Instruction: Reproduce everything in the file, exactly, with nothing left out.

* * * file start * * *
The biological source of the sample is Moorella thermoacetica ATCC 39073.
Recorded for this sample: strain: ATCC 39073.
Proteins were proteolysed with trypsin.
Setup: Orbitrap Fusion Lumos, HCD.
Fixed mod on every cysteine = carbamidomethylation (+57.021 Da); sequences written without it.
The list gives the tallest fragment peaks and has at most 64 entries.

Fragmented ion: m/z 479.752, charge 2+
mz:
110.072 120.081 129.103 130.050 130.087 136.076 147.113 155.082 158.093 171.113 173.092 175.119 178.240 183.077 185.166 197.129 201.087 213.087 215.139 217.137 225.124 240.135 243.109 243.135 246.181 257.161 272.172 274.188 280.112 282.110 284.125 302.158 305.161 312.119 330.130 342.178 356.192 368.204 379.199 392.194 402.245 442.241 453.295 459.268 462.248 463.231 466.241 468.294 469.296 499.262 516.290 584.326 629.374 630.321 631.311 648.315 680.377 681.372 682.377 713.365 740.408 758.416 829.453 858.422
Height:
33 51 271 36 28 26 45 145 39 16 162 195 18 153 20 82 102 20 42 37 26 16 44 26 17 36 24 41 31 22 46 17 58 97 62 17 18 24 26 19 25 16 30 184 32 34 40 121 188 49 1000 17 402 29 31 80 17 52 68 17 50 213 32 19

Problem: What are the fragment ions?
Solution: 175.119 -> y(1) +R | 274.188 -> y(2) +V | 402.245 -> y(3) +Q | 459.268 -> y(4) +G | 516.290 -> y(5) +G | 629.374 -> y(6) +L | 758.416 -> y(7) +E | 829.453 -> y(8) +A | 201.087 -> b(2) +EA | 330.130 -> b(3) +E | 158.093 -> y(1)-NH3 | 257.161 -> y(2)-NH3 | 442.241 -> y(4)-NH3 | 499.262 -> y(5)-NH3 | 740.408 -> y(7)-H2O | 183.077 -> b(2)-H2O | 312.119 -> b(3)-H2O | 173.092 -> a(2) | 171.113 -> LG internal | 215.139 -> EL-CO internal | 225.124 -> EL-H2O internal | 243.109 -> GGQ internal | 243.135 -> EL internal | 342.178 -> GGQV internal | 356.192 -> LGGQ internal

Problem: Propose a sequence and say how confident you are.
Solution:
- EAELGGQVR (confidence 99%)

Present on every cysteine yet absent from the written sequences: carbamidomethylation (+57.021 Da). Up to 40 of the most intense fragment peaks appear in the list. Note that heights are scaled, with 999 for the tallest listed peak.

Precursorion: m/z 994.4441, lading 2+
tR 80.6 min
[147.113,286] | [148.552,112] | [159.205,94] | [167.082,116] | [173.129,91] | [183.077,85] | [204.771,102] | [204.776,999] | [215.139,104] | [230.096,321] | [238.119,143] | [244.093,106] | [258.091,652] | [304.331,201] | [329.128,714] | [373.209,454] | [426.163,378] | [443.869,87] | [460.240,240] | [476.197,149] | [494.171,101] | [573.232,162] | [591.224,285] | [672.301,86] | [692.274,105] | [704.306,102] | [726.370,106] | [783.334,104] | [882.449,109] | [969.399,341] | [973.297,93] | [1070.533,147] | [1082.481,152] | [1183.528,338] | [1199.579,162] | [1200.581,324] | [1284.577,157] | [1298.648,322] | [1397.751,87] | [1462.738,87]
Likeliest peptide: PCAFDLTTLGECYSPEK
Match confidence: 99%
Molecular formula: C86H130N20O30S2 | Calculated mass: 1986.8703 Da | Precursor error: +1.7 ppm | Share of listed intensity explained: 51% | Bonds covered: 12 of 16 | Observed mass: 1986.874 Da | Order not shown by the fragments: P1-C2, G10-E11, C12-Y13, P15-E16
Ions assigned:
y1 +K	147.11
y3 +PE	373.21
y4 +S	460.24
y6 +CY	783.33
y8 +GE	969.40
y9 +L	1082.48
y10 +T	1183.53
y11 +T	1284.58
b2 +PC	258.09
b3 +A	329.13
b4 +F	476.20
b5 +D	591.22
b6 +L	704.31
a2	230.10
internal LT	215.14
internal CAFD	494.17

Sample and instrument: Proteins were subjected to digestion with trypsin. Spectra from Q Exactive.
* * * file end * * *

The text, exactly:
The biological source of the sample is Moorella thermoacetica ATCC 39073.
Recorded for this sample: strain: ATCC 39073.
Proteins were proteolysed with trypsin.
Setup: Orbitrap Fusion Lumos, HCD.
Fixed mod on every cysteine = carbamidomethylation (+57.021 Da); sequences written without it.
The list gives the tallest fragment peaks and has at most 64 entries.

Fragmented ion: m/z 479.752, charge 2+
mz:
110.072 120.081 129.103 130.050 130.087 136.076 147.113 155.082 158.093 171.113 173.092 175.119 178.240 183.077 185.166 197.129 201.087 213.087 215.139 217.137 225.124 240.135 243.109 243.135 246.181 257.161 272.172 274.188 280.112 282.110 284.125 302.158 305.161 312.119 330.130 342.178 356.192 368.204 379.199 392.194 402.245 442.241 453.295 459.268 462.248 463.231 466.241 468.294 469.296 499.262 516.290 584.326 629.374 630.321 631.311 648.315 680.377 681.372 682.377 713.365 740.408 758.416 829.453 858.422
Height:
33 51 271 36 28 26 45 145 39 16 162 195 18 153 20 82 102 20 42 37 26 16 44 26 17 36 24 41 31 22 46 17 58 97 62 17 18 24 26 19 25 16 30 184 32 34 40 121 188 49 1000 17 402 29 31 80 17 52 68 17 50 213 32 19

Problem: What are the fragment ions?
Solution: 175.119 -> y(1) +R | 274.188 -> y(2) +V | 402.245 -> y(3) +Q | 459.268 -> y(4) +G | 516.290 -> y(5) +G | 629.374 -> y(6) +L | 758.416 -> y(7) +E | 829.453 -> y(8) +A | 201.087 -> b(2) +EA | 330.130 -> b(3) +E | 158.093 -> y(1)-NH3 | 257.161 -> y(2)-NH3 | 442.241 -> y(4)-NH3 | 499.262 -> y(5)-NH3 | 740.408 -> y(7)-H2O | 183.077 -> b(2)-H2O | 312.119 -> b(3)-H2O | 173.092 -> a(2) | 171.113 -> LG internal | 215.139 -> EL-CO internal | 225.124 -> EL-H2O internal | 243.109 -> GGQ internal | 243.135 -> EL internal | 342.178 -> GGQV internal | 356.192 -> LGGQ internal

Problem: Propose a sequence and say how confident you are.
Solution:
- EAELGGQVR (confidence 99%)

Present on every cysteine yet absent from the written sequences: carbamidomethylation (+57.021 Da). Up to 40 of the most intense fragment peaks appear in the list. Note that heights are scaled, with 999 for the tallest listed peak.

Precursorion: m/z 994.4441, lading 2+
tR 80.6 min
[147.113,286] | [148.552,112] | [159.205,94] | [167.082,116] | [173.129,91] | [183.077,85] | [204.771,102] | [204.776,999] | [215.139,104] | [230.096,321] | [238.119,143] | [244.093,106] | [258.091,652] | [304.331,201] | [329.128,714] | [373.209,454] | [426.163,378] | [443.869,87] | [460.240,240] | [476.197,149] | [494.171,101] | [573.232,162] | [591.224,285] | [672.301,86] | [692.274,105] | [704.306,102] | [726.370,106] | [783.334,104] | [882.449,109] | [969.399,341] | [973.297,93] | [1070.533,147] | [1082.481,152] | [1183.528,338] | [1199.579,162] | [1200.581,324] | [1284.577,157] | [1298.648,322] | [1397.751,87] | [1462.738,87]
Likeliest peptide: PCAFDLTTLGECYSPEK
Match confidence: 99%
Molecular formula: C86H130N20O30S2 | Calculated mass: 1986.8703 Da | Precursor error: +1.7 ppm | Share of listed intensity explained: 51% | Bonds covered: 12 of 16 | Observed mass: 1986.874 Da | Order not shown by the fragments: P1-C2, G10-E11, C12-Y13, P15-E16
Ions assigned:
y1 +K	147.11
y3 +PE	373.21
y4 +S	460.24
y6 +CY	783.33
y8 +GE	969.40
y9 +L	1082.48
y10 +T	1183.53
y11 +T	1284.58
b2 +PC	258.09
b3 +A	329.13
b4 +F	476.20
b5 +D	591.22
b6 +L	704.31
a2	230.10
internal LT	215.14
internal CAFD	494.17

Sample and instrument: Proteins were subjected to digestion with trypsin. Spectra from Q Exactive.